(NEW YORK) — As we approach the fall, there is a renewed push to get Americans vaccinated against COVID-19, particularly the elderly and the vulnerable, who continue to bear the brunt of the nation’s COVID-19 crisis.

Although over 61 million people, over the age of 50, are eligible to receive their second COVID-19 booster shot, just a third have actually done so, according to data from the Centers for Disease Control and Prevention.


Similarly, less than half of Americans, over the age of 5, who are eligible to receive their first booster have received their supplemental shot.

“One of the key messages coming out of this moment is: If you are 50 or over and you have not gotten a shot this year … it is absolutely critical that you go out and get one now,” White House COVID-19 coordinator Dr. Ashish Jha said told ABC “This Week” co-anchor Martha Raddatz, last month.

Although the immunity provided by vaccines continues to wane with time, CDC data shows that COVID-19 booster doses are helping to significantly increase protection against severe forms of COVID-19 disease and death, particularly among older Americans.


Among people ages 50 years and older, the unvaccinated had a risk of dying from COVID-19 that was 29 times higher than their fully vaccinated and double-boosted peers.

In April, risk of death was 42 times higher among the unvaccinated. Despite the fact that there has been a decline in vaccine efficacy, data shows that the shots are still largely helping protect against severe disease.

Among people ages 50 years and older, vaccinated people with one booster dose had a risk of dying from COVID-19 that was 4 times higher than those fully vaccinated and double boosted.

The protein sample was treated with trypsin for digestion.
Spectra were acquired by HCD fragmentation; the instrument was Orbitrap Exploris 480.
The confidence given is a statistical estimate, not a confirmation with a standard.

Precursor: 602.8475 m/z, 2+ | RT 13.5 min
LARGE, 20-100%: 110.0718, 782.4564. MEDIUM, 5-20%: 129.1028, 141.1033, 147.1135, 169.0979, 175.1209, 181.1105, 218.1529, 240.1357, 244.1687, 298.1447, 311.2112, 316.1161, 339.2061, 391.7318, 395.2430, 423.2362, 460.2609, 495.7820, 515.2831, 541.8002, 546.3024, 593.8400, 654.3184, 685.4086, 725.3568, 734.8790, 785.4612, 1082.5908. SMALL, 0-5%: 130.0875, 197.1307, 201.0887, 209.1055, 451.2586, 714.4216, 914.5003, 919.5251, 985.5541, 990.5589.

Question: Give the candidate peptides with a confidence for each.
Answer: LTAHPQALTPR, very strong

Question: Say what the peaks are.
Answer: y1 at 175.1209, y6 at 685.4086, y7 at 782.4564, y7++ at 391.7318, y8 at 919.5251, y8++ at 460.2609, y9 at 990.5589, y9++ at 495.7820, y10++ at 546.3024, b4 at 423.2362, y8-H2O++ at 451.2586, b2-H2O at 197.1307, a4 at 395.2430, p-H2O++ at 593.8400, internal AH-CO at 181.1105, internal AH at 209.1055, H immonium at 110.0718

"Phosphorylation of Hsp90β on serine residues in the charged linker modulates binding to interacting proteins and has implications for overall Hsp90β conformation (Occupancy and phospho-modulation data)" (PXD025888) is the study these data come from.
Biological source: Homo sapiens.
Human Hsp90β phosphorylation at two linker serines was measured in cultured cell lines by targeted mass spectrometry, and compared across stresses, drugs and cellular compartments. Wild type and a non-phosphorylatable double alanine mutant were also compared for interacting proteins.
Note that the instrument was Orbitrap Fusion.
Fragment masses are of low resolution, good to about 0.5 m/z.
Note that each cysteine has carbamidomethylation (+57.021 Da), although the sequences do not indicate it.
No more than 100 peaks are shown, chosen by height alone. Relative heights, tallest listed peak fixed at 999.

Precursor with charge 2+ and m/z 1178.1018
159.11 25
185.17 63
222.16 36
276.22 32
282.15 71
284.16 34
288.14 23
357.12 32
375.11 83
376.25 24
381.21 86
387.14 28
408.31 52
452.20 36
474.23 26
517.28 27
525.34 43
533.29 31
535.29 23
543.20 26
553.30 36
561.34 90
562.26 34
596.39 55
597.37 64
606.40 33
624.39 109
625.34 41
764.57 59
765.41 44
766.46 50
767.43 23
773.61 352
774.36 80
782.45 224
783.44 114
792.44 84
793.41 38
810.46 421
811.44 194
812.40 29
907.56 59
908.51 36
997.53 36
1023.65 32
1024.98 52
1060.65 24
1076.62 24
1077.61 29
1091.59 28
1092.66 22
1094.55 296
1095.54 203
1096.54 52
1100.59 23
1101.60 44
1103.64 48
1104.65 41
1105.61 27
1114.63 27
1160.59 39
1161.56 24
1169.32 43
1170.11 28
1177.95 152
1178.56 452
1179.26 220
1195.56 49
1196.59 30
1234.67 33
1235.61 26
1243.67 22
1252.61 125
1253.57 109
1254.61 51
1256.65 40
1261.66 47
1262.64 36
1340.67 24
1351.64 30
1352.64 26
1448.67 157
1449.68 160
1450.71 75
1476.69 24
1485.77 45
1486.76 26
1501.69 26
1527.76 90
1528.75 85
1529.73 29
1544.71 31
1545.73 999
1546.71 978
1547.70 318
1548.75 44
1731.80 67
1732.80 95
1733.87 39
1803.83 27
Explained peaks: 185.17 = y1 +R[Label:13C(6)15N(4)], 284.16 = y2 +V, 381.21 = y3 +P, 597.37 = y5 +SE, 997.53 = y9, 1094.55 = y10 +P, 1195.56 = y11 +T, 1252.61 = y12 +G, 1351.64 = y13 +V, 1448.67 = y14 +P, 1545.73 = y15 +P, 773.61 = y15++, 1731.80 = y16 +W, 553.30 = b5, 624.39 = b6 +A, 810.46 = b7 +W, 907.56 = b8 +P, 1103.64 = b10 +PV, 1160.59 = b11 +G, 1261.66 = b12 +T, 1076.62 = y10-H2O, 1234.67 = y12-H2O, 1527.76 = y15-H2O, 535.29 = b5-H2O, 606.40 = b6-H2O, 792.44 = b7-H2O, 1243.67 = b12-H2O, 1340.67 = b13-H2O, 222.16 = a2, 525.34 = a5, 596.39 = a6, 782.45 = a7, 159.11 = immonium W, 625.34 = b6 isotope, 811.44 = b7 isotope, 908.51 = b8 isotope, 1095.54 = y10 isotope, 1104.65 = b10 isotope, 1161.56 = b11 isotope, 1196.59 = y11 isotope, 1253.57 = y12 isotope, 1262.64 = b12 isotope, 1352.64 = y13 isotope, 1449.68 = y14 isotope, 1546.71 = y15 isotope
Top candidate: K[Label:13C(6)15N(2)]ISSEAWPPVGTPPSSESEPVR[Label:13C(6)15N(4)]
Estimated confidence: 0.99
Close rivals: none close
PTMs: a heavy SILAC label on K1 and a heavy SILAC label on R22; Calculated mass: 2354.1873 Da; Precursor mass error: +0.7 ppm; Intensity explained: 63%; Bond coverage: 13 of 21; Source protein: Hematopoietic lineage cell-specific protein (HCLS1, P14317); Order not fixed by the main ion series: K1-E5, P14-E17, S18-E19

Older Americans — particularly those over 70 — are being hospitalized at a significantly higher rate than all other age groups. Comparatively, people 70 and over, in the U.S., are entering the hospital 10.5 times more often than people ages 18 to 29.

On average, about 6,100 virus-positive Americans are now entering the hospital each day. There are currently about 43,000 virus-positive patients hospitalized across the country.

The overall number of patients hospitalized has also been at a plateau for several weeks. However, numbers remain significantly lower than at the nation’s peak, when there were more than 160,000 patients hospitalized with the virus.


In addition, although death totals also remain much lower than during other parts of the pandemic, hundreds of Americans are still dying from COVID-19 every day.

On average, nearly 400 American deaths to COVID-19 are reported each day, and over the last seven days, the U.S. has reported more than 2,700 deaths, according to the CDC.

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